Federal Regulations And Rulemaking Process Targeted In Bills Introduced In First Days of 115th Congress

2017-01-09T15:28:43+00:00 January 9, 2017|
After the 115th Congress was sworn in on January 3, bills were introduced in the House that would significantly impact executive branch regulations and rulemaking. (Credit: Wikimedia commons)

(Click to enlarge) After the 115th Congress was sworn in on January 3, bills were introduced in the House that would significantly impact executive branch regulations and rulemaking. (Credit: Wikimedia commons)

It took a matter of hours after the 115th Congress was sworn in on January 3 for bills to be introduced in the House that would significantly impact executive branch regulations and rulemaking.

The Midnight Rules Relief Act of 2017 (H.R. 21) and the Regulations From the Executive in Need of Scrutiny (REINS) Act (H.R. 26) both passed the House (along nearly party-line votes) less than 56 hours after the start of the session. The Midnight Rules Relief Act would allow Congress to repeal, in a single vote, any rule finalized in the last 60 legislative days of an outgoing president’s administration. For the Obama administration, this means regulations finalized since mid-June could be revoked; some rules concluded during this timeframe include restrictions on Arctic drilling, standards for seafood importation that protect whales and dolphins, guidelines on fisheries management, and management of oil and gas rights in Alaskan refuges. The REINS Act would require major rules (regulations with an annual economic impact over $100 million) be approved by the House and Senate within 70 legislative days of their presentation to Congress.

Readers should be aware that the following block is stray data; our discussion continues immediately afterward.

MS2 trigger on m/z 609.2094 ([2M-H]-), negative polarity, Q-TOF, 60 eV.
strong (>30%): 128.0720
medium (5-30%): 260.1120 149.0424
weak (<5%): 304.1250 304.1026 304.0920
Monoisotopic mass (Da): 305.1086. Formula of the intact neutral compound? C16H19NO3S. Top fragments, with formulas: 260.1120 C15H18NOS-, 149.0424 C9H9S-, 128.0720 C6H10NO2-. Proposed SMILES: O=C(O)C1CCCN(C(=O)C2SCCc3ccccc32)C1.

While proponents of these regulatory reform bills feel they will keep executive overreach from hobbling innovation and economic growth while providing accountability and transparency, critics have raised multiple alarms. First, regulations are formed through a process heavily reliant on science and independent of politics. Allowing this science-based regulation’s promulgation to be at the political whim of Congress undercuts the critical role of science. Others point out the potential impacts to public health, since regulations governing necessities such as clean air and water could be removed or never put in place. While The White House previously stated that President Obama would veto last Congress’ version of the Midnight Rules Relief Act and the REINS Act, it remains to be seen what President-elect Trump would do should these bills reach his desk.